Best USA Roadtrip?
Replies: 35 - Last Post: Feb 9, 2013 4:05 PM Last Post By: ianw6705
Feb 8, 2013 5:35 AM
30Sorry ian, but "In the Land of the Free and Home of the Brave, you should be able to raft on any darn river you feel like." IS an opinion (i.e. you should be able to raft wherever you want).
And, in fact, you CAN raft anywhere you want including the Colorado River. No one owns the river itself, that's public domain, but the shoreline is owned by many different entities and access to the river can be restricted (mostly by fenced off private property similar to your desription of Sydney Harbour and not by government regulations).
Your response implies that regulations prevnet you from "rafting anywhere you want." which is also untrue. You can raft anywhere you want but you have to follow the rules and regulations. However, most navigable rivers in the U.S. are managed by some entity or combination of entities and there are rules that apply to use of them, but you aren't prohibitied from using them except in a very few extreme cases (rivers flowing through or near sensitive military installations, areas near dam intakes or river sections used as industrial ship canals).
Feb 8, 2013 9:34 PM
31Sorry ian, but "In the Land of the Free and Home of the Brave, you should be able to raft on any darn river you feel like." IS an opinion (i.e. you should be able to raft wherever you want).
It wasn't my opinion ... I was simply stating one of three (at least) prevailing ideologies that operate with respect to water/river rights - that so often come into conflict with each other ... so not my thoughts, just a description of what some people say and feel. But anyway - enough I guess, given it is seriously off-topic!
But are you saying that anyone can put a water craft in at Lees Ferry, and paddle all the way to Lake Mead, without someone having regulations to stop them?
Feb 9, 2013 6:39 AM
32Well ianw, I believe thou dost protest too loudly. I'd like to give you the beneift of the doubt and try to believe that the words you wrote weren't your words. But if not your words, why did you present them as if they were?
As for your questions: You don't seem to want to believe anyone but your uninformed self, so I suggest you contact the U.S. Park Service directly, get their response, then report back here with their (not your) answer about who cana nd cannot use the Colorado River. However, given your literary history of late, please respond with references to written material on the subject for verification of any claims you make.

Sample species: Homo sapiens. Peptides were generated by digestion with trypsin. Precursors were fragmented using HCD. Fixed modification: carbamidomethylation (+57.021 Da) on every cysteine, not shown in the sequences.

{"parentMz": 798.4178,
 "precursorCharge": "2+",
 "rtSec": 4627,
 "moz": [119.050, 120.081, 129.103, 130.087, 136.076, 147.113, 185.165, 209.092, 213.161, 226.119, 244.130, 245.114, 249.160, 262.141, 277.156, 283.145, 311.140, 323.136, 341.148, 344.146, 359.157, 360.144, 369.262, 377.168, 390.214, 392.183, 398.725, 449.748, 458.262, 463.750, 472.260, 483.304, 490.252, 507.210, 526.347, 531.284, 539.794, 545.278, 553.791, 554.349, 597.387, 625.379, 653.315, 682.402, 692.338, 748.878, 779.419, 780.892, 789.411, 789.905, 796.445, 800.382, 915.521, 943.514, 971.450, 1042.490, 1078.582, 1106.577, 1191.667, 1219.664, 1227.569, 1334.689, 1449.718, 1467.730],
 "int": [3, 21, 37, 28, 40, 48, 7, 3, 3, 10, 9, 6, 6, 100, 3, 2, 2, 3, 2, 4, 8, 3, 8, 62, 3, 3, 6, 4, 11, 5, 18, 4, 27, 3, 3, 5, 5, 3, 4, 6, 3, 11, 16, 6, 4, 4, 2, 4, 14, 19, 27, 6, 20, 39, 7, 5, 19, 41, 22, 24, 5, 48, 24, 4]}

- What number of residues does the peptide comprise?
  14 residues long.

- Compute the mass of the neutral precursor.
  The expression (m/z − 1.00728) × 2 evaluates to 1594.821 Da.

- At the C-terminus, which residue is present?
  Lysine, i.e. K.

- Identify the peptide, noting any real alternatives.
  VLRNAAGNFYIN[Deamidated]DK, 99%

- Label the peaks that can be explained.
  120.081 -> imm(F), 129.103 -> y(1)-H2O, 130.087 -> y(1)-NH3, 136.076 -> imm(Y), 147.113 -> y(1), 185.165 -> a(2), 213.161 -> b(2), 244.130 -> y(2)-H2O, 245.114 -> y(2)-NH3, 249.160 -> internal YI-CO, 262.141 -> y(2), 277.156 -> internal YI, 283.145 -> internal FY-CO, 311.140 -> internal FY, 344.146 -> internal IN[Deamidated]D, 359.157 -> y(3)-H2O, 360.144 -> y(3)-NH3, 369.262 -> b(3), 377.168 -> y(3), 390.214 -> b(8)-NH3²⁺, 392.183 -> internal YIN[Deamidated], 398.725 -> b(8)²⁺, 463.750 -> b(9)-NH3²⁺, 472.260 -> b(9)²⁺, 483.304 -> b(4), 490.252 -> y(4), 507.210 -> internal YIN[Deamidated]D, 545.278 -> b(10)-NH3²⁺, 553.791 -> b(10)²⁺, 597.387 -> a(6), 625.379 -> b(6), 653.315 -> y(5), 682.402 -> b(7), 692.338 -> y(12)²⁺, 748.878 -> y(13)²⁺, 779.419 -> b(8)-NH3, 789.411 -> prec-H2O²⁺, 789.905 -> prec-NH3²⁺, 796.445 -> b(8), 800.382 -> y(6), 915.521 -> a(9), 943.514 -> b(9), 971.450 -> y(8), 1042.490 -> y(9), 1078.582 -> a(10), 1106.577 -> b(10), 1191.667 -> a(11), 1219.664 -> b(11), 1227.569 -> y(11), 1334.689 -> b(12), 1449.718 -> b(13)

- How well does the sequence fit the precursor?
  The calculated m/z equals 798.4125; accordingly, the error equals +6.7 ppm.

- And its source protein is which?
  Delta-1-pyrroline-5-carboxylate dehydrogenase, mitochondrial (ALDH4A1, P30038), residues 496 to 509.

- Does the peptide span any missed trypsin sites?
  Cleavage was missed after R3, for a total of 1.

Until then, carry on.
Feb 9, 2013 7:06 AM
33Never mind ianw, I did it for you. Here is the excerpt from the Park Service website:
12 to 25 Day Noncommercial River Trips. These are self-guided raft trips, sometimes referred to as private river trips. Permits for these trips are made available to the public through a weighted lottery.
Go here to check it out http://www.nps.gov/grca/planyourvisit/whitewater-rafting.htm
Feb 9, 2013 7:53 AM
Yes you should. At least i should.
running a river rafting service is a different equation, but I should be able to raft down any river i want any time it does not affect the fishes etc..
I'm an American and that is my opinion.(wink)
Feb 9, 2013 4:05 PM
35Well ianw, I believe thou dost protest too loudly. I'd like to give you the beneift of the doubt and try to believe that the words you wrote weren't your words. But if not your words, why did you present them as if they were?
I can only provide you with the truth and the facts ... I can't force you to accept them (I used to work for the federal government - so I learnt this lesson very thoroughly). Some people when they adopt an attitude and a position Bob - just can't ever change, no matter how much evidence they are provided with.
And yet again, you support my line of reasoning and conjecture (not an opinion or an argument) - to be able to raft privately down the Colorado River through the Grand Canyon is subject to severe regulation - precisely because there are far too many people who want to do and have the capacity to do it, and the river couldn't handle such numbers.
Or possibly more relevantly, the rafting companies don't want too much competition on "their" patch.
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